Wolfram’s name seemed to strike a chord in the corners of my brain, but in checking I found I was confusing him with the free jazz trio of the same name from Stavanger, whose CD for Va Fongool nevertheless featured a cover of a demonic dog with mad staring eyes, an image which might have appealed to this fellow, the Polish Wolfram. Dominik Kowalczyk kicked off his dark ambient drone career in the early 2000s with a couple of small-run CDRs for Polycephal, then kind of fell off the map and went under radar, unless you count his Thinking Dust album for this label in 2005; he got involved in some side activities involving music for cinema, theatre, and sound installations, and may have surfaced on some compilations too.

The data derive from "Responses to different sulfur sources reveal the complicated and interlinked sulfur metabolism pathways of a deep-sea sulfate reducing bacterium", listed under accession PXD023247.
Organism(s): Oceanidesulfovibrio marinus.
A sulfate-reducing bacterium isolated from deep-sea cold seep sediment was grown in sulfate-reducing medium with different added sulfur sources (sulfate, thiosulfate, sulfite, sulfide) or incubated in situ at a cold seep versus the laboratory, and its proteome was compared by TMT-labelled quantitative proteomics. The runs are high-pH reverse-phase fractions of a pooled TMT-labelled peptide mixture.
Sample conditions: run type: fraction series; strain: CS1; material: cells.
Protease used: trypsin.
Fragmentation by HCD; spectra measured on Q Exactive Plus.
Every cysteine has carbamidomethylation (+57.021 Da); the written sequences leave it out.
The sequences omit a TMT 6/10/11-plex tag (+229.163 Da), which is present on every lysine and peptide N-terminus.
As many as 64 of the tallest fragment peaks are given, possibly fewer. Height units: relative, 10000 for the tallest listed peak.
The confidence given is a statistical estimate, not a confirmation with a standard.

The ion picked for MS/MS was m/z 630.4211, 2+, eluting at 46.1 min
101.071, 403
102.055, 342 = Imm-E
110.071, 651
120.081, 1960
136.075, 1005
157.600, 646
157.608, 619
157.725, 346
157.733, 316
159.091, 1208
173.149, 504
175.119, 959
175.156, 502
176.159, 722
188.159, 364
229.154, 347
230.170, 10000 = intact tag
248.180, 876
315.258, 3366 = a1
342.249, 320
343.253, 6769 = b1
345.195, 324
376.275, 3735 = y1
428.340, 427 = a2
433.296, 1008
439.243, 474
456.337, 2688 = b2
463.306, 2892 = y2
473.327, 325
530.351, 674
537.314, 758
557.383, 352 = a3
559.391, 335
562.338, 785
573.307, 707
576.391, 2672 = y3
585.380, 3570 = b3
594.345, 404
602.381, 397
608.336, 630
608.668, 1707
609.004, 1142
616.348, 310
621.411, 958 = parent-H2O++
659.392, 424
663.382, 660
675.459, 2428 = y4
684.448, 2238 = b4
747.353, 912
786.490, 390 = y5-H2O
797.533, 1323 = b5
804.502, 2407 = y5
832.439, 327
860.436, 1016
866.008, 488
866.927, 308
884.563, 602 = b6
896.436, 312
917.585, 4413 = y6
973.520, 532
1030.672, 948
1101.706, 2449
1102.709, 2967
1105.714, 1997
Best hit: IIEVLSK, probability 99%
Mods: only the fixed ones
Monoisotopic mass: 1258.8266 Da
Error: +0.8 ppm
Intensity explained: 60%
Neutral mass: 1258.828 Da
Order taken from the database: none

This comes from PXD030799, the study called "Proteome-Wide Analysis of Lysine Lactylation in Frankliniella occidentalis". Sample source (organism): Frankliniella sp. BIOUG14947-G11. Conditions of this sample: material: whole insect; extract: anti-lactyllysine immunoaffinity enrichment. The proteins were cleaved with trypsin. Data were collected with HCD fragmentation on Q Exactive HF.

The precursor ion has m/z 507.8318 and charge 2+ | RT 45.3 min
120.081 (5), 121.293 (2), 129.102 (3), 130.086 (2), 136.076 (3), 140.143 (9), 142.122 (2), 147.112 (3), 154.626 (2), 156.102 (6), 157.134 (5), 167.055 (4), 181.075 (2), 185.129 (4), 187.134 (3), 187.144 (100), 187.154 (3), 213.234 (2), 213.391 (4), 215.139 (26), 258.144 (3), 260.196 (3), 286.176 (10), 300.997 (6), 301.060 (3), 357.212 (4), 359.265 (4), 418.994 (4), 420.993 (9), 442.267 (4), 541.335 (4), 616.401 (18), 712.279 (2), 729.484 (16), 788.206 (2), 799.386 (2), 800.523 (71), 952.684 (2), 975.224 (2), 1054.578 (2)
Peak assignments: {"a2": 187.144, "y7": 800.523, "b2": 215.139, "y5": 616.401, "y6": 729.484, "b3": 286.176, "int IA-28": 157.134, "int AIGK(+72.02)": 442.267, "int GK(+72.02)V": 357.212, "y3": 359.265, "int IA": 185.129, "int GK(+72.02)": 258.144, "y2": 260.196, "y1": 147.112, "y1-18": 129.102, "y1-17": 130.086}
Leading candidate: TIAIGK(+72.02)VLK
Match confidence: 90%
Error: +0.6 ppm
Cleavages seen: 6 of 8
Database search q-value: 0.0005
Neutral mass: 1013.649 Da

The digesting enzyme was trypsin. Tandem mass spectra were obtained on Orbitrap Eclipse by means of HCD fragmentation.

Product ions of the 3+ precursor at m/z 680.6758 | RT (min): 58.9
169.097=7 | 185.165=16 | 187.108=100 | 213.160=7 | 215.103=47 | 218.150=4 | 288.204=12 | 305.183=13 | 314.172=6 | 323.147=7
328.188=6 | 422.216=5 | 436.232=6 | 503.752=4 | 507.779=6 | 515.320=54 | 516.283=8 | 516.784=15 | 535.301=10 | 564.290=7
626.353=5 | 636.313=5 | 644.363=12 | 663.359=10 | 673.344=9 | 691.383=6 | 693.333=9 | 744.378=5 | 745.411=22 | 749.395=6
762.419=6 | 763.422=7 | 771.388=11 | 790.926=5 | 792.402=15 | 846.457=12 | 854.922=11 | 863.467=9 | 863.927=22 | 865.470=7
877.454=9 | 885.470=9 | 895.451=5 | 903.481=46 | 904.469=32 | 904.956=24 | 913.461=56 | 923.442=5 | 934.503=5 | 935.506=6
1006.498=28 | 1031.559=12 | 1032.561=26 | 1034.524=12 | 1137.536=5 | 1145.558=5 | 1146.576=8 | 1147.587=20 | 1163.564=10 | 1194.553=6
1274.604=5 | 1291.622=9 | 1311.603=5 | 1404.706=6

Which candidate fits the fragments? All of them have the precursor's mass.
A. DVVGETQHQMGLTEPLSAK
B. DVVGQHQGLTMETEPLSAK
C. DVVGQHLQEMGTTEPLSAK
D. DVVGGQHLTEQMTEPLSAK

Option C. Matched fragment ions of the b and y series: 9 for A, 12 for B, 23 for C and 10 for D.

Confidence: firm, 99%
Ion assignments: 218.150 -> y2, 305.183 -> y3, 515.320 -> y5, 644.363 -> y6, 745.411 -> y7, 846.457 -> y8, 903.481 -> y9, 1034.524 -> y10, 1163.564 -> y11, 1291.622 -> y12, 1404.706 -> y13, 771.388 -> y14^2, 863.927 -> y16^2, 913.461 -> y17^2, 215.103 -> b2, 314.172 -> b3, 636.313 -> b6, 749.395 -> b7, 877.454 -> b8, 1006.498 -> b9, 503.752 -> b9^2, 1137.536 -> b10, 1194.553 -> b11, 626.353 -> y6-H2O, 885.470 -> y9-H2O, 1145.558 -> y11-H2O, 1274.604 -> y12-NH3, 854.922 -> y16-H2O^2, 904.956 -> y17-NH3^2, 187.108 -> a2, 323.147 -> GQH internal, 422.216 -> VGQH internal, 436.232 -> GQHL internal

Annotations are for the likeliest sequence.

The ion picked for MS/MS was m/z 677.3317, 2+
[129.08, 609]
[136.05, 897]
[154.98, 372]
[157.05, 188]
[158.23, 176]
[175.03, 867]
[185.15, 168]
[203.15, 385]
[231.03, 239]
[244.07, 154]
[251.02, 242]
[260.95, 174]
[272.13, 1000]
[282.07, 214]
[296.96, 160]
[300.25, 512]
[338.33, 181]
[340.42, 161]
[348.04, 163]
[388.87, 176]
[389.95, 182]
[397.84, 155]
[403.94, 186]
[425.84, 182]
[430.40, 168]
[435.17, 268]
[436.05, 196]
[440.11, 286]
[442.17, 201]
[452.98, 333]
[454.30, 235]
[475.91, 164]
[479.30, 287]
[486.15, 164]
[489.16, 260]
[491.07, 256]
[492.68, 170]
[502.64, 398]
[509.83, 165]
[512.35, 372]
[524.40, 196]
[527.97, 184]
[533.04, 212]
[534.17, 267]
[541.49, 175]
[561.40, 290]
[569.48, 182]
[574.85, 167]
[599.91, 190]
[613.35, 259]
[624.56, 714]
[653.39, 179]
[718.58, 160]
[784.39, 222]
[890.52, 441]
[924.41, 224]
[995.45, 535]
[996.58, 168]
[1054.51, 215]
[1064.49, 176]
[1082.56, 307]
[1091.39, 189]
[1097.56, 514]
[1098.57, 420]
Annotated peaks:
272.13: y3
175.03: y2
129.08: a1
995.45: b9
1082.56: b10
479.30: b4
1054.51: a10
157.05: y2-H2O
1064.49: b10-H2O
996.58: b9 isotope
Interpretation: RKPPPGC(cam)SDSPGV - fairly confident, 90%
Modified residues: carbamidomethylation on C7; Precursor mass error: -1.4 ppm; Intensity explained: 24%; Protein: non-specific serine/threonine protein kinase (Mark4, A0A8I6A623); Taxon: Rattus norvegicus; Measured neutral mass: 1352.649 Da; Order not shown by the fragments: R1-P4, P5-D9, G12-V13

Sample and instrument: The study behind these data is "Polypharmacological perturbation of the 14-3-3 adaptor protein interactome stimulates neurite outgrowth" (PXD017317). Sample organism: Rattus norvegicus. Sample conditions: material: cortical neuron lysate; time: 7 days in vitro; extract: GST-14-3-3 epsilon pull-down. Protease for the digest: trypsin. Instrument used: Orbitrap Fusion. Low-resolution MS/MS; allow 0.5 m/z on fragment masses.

Today he creeps back into the public consciousness with a highly effective album of atmospheres, rhythmical drones, warm pulsations and uncanny textures, simply called X (MONOTYPE RECORDS mono102). The record company are delighted with it and invoke the familiar terms such as “disturbing” and “hypnotises with subtle structures”, “anxious”, and “ascetic”. I’d also like to point to track titles such as ‘Introspektiv’ and ‘Secret Humans’, both of which indicate a predilection for strangeness and mystery, while insisting on one’s own mind (and all its secret maze-like pathways) as the centre of everything – a trend which began, I suggest, with his very first record, 2001’s Mind Locations. I have no doubt that Kowalczyk finds solace and expression in his very internalised, self-examining music, and that it’s a form of therapy that keeps the men with butterfly nets at bay. We’ve heard Dominik before as one third of the trio Komora A, but personally I much prefer this solo material…seems purer, more single-minded. From 12th July 2016.